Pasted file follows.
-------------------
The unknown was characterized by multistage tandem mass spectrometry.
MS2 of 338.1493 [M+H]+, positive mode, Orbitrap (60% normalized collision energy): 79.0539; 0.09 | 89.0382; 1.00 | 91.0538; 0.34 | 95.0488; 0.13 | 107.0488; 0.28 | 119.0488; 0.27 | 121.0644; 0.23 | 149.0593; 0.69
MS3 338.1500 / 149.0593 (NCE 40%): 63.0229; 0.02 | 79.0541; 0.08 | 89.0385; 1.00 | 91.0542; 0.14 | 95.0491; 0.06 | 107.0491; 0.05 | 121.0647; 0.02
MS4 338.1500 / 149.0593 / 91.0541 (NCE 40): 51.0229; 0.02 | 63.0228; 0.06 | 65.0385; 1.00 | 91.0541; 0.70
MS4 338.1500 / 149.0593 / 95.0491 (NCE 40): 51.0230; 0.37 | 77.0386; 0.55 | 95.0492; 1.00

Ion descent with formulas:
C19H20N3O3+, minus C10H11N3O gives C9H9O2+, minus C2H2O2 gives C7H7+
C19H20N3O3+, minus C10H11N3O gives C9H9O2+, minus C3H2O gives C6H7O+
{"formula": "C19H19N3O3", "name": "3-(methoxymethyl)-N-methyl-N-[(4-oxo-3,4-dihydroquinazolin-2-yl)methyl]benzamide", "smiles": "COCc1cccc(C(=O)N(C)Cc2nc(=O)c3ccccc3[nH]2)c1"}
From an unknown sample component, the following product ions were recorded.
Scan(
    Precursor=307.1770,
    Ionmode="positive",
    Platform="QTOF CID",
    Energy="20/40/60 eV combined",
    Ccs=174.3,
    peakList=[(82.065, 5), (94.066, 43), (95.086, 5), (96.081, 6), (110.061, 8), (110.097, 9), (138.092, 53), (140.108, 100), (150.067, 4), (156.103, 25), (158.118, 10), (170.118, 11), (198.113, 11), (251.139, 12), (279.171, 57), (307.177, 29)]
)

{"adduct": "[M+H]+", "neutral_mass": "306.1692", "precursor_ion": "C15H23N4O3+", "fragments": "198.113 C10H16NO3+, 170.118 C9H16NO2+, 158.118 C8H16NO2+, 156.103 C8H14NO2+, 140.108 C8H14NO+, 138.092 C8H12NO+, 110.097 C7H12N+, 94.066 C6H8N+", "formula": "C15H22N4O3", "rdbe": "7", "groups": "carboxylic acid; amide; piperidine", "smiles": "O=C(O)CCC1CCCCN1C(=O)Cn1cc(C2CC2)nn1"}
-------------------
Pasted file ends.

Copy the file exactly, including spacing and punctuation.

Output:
The unknown was characterized by multistage tandem mass spectrometry.
MS2 of 338.1493 [M+H]+, positive mode, Orbitrap (60% normalized collision energy): 79.0539; 0.09 | 89.0382; 1.00 | 91.0538; 0.34 | 95.0488; 0.13 | 107.0488; 0.28 | 119.0488; 0.27 | 121.0644; 0.23 | 149.0593; 0.69
MS3 338.1500 / 149.0593 (NCE 40%): 63.0229; 0.02 | 79.0541; 0.08 | 89.0385; 1.00 | 91.0542; 0.14 | 95.0491; 0.06 | 107.0491; 0.05 | 121.0647; 0.02
MS4 338.1500 / 149.0593 / 91.0541 (NCE 40): 51.0229; 0.02 | 63.0228; 0.06 | 65.0385; 1.00 | 91.0541; 0.70
MS4 338.1500 / 149.0593 / 95.0491 (NCE 40): 51.0230; 0.37 | 77.0386; 0.55 | 95.0492; 1.00

Ion descent with formulas:
C19H20N3O3+, minus C10H11N3O gives C9H9O2+, minus C2H2O2 gives C7H7+
C19H20N3O3+, minus C10H11N3O gives C9H9O2+, minus C3H2O gives C6H7O+
{"formula": "C19H19N3O3", "name": "3-(methoxymethyl)-N-methyl-N-[(4-oxo-3,4-dihydroquinazolin-2-yl)methyl]benzamide", "smiles": "COCc1cccc(C(=O)N(C)Cc2nc(=O)c3ccccc3[nH]2)c1"}
From an unknown sample component, the following product ions were recorded.
Scan(
    Precursor=307.1770,
    Ionmode="positive",
    Platform="QTOF CID",
    Energy="20/40/60 eV combined",
    Ccs=174.3,
    peakList=[(82.065, 5), (94.066, 43), (95.086, 5), (96.081, 6), (110.061, 8), (110.097, 9), (138.092, 53), (140.108, 100), (150.067, 4), (156.103, 25), (158.118, 10), (170.118, 11), (198.113, 11), (251.139, 12), (279.171, 57), (307.177, 29)]
)

{"adduct": "[M+H]+", "neutral_mass": "306.1692", "precursor_ion": "C15H23N4O3+", "fragments": "198.113 C10H16NO3+, 170.118 C9H16NO2+, 158.118 C8H16NO2+, 156.103 C8H14NO2+, 140.108 C8H14NO+, 138.092 C8H12NO+, 110.097 C7H12N+, 94.066 C6H8N+", "formula": "C15H22N4O3", "rdbe": "7", "groups": "carboxylic acid; amide; piperidine", "smiles": "O=C(O)CCC1CCCCN1C(=O)Cn1cc(C2CC2)nn1"}